Antialiasing is an important edge treatment for selections.
How Antialiasing Works
illustrates the antialiasing concept.
(a) shows an array of pixels that
has been partitioned into two regions by a selection edge. However,
due to the slope of the selection and the finite area of the pixels,
some pixels are on both sides of the selection edge. That is, these
pixels are only partially selected. What happens to this set of
partially selected pixels is important for the aesthetic presentation
of the selection's edge.
For example, let's assume that white represents a selected pixel and
black an unselected one. Figure
shows what happens if pixels are included in the selection when more
than 50% of the pixel is above the selection edge and unselected
otherwise. This seems like a reasonable criterion, however, notice
that the selection edge obtained by applying this rule produces a
staircase effect on the edge. This staircase effect, known as aliasing, makes the edge look harsh. We'll see this
in a more realistic example in a moment.
3.11(c) illustrates the
concept of antialiasing. Here white represents a pixel which is fully
selected, black one that is fully unselected, and gray represents
partially selected pixels, where the level of gray indicates the
percentage of the pixel that falls inside the selection. Thus, a
lighter value of gray indicates a more fully selected pixel and a
darker value a less selected one. Assigning gray values to partially
selected pixels has the effect of visually smoothing the staircase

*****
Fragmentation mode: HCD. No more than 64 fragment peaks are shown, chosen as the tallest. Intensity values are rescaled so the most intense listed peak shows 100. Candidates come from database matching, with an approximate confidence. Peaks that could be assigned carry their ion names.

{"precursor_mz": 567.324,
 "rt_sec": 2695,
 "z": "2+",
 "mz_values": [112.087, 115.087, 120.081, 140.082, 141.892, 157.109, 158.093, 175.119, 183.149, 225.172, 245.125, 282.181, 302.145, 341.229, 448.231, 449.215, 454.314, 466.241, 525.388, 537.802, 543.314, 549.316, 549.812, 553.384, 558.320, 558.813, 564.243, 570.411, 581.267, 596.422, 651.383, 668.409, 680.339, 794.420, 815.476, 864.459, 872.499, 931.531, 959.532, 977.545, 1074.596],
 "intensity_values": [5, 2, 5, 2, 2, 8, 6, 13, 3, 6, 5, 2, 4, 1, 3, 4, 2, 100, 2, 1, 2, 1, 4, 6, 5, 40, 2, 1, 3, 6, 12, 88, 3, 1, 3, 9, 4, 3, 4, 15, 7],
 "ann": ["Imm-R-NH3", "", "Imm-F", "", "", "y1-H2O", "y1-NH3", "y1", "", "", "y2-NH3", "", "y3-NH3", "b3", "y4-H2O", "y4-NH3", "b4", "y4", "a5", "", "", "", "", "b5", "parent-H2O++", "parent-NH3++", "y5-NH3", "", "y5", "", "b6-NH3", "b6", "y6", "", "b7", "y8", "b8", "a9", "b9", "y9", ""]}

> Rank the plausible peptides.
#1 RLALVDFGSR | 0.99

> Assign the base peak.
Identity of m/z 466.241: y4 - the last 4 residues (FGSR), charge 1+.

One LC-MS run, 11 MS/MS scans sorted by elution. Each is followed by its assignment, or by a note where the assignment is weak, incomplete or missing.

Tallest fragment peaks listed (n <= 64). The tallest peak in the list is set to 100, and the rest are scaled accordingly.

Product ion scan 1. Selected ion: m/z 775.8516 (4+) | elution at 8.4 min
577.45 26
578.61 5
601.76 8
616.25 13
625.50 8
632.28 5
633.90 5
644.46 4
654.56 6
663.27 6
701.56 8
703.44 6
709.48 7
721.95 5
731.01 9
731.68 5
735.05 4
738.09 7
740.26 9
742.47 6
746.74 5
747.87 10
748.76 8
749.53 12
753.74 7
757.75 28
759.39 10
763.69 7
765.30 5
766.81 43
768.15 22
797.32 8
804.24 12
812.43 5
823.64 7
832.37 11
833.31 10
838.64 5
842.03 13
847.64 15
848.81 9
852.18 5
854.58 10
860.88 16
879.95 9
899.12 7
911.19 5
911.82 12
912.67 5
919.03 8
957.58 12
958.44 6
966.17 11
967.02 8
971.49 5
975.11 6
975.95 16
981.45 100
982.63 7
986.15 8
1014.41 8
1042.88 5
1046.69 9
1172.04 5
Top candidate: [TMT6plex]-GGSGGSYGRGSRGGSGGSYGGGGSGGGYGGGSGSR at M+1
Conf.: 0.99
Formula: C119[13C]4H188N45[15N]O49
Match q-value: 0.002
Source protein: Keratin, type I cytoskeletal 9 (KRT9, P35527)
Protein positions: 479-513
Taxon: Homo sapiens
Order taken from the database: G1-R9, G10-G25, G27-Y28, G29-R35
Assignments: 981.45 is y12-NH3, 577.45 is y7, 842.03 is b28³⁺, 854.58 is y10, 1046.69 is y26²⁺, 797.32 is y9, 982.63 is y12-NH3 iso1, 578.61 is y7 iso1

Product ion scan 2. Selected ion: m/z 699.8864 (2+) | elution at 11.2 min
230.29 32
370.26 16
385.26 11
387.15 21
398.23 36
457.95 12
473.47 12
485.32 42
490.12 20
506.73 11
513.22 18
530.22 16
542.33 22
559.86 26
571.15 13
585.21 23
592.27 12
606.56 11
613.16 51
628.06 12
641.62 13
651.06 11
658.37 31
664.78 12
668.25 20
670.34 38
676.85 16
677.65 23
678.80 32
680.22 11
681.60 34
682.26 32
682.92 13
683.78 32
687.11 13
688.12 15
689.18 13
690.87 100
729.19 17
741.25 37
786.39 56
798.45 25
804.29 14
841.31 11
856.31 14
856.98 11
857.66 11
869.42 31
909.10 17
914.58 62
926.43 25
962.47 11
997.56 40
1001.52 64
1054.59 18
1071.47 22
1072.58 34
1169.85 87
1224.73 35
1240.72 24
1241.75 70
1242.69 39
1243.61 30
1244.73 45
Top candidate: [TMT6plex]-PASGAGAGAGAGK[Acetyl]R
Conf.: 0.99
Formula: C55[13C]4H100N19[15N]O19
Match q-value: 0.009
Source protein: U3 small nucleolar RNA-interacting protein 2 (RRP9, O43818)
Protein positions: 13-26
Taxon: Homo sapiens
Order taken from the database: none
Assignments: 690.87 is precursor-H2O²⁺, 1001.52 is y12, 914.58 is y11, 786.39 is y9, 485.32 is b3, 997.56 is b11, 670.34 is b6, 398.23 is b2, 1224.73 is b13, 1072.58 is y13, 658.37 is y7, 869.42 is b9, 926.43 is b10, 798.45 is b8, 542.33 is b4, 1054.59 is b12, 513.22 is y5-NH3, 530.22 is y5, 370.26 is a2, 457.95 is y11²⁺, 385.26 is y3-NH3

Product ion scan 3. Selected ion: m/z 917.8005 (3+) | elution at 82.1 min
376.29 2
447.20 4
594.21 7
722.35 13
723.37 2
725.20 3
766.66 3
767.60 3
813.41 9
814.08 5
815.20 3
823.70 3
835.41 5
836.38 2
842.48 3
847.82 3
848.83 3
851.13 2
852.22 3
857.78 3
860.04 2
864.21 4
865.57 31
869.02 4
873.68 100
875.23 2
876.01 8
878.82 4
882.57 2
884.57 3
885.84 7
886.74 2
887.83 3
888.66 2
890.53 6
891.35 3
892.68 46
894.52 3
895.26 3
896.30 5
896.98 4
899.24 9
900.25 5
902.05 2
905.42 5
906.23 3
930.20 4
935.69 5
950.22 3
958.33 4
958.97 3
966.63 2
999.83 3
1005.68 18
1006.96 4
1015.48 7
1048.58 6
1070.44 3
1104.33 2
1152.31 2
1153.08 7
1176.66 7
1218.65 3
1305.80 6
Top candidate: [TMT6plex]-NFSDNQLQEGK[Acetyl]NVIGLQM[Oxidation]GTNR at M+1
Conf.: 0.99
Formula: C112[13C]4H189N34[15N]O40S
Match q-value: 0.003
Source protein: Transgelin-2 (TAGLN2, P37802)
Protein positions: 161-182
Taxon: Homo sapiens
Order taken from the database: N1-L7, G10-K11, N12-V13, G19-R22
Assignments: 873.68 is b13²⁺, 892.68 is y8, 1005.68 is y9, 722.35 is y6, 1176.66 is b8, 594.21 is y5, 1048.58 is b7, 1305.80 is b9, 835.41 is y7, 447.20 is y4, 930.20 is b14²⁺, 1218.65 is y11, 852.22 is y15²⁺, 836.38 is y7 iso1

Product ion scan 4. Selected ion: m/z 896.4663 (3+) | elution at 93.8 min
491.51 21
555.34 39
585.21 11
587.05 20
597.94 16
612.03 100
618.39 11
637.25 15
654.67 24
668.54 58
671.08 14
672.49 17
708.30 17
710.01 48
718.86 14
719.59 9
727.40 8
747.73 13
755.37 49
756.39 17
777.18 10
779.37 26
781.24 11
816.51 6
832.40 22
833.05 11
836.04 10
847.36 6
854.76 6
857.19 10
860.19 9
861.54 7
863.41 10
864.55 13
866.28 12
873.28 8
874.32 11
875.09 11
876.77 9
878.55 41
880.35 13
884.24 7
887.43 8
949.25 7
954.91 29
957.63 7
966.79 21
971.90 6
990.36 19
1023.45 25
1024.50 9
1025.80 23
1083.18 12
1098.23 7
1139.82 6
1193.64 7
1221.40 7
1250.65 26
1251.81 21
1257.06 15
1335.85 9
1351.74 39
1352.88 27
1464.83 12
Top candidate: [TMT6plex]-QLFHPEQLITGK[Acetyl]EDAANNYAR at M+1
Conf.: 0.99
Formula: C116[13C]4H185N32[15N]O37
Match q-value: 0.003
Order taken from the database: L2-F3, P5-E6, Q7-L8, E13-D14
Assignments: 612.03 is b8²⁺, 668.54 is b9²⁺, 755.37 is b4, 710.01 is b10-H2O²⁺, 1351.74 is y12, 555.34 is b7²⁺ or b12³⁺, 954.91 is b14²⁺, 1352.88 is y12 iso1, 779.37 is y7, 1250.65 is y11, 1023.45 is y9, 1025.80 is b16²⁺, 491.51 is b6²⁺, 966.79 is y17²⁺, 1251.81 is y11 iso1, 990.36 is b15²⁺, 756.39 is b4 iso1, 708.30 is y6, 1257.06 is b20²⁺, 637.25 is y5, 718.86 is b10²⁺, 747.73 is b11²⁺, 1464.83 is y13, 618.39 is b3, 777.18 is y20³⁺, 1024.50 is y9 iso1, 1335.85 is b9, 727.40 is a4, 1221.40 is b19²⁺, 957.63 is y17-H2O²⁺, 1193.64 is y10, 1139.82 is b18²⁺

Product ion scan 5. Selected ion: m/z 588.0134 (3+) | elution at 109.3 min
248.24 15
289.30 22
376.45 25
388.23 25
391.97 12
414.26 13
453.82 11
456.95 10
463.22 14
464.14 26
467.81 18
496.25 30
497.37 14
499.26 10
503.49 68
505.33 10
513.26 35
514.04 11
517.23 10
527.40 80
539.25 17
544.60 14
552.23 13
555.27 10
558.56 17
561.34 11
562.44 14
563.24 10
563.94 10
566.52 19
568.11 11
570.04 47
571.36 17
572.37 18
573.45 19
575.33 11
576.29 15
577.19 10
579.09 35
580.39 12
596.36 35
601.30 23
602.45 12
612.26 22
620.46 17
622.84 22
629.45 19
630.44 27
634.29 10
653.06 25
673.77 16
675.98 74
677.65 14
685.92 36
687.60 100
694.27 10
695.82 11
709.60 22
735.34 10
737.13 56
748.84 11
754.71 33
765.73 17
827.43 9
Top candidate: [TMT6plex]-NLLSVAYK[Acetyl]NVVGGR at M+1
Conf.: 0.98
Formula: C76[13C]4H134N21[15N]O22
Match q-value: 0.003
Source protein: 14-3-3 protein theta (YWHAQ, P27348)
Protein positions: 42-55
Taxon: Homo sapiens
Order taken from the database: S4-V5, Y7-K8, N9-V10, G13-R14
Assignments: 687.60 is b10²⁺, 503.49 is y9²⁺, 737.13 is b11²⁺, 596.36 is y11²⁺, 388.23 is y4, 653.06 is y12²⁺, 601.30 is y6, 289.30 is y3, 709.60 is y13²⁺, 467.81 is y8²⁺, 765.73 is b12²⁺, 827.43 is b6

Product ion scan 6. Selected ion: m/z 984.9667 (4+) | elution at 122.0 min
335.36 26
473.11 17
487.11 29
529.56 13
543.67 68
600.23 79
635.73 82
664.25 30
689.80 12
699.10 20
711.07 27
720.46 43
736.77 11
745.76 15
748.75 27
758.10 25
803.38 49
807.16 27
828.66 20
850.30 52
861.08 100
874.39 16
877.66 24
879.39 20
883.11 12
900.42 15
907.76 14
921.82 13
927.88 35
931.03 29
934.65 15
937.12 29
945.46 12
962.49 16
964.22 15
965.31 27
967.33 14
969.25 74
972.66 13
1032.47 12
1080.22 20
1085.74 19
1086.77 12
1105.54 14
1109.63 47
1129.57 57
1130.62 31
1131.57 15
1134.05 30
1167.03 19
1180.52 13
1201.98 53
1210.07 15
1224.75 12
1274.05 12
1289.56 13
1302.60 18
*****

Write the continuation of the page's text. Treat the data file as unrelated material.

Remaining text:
effect illustrated in Figure
is why this is called antialiasing.
The way antialiasing is actually implemented is by using the layer's
alpha channel. Alpha channels
were introduced in Section
2.2 and a more
comprehensive presentation of them is given in Chapters
5. However, for the purposes of discussing
antialiasing it is sufficient to know that the white pixels in
3.11(c) represent pixels that are
fully opaque, the black pixels those that are fully transparent, and
the gray pixels those that are partially opaque (or transparent).
A Practical Example of Using Antialiasing
illustrates a more realistic example of aliased and antialiased
(a) and (b) each show a
circle created using the Ellipse Select
tool. For both, the
selections were filled with black using the Bucket
tool. The selection made in part (a) of
the figure was made without antialiasing, and that in part (b) with.
From these two figures it can immediately be seen that the antialiased
circle seems to have a much smoother edge.
3.12(c) and (d) show zoomed versions
3.12(a) and (b). The staircase
effect can be clearly seen in
3.12(c). Alternatively, in
3.12(d) there are black, edge pixels
that are partially transparent and that allow part of the yellow
background to show through. Figures
and (d) demonstrate that antialiasing really does improve the
aesthetic appearance of the selection edge.
3.12(e) shows that the Antialiasing
checkbox in the Tool Options dialog for the Ellipse Select
tool is toggled on for Figures
(d). For all the selection tools, Antialiasing is on by default.
As a final remark, note that the Rectangle Select tool does not
have an antialiasing option. This is normal because this selection tool
can never produce sloping edges. Consequently, the staircase problem
illustrated in Figure
3.11 can never occur,
and antialiasing is not needed.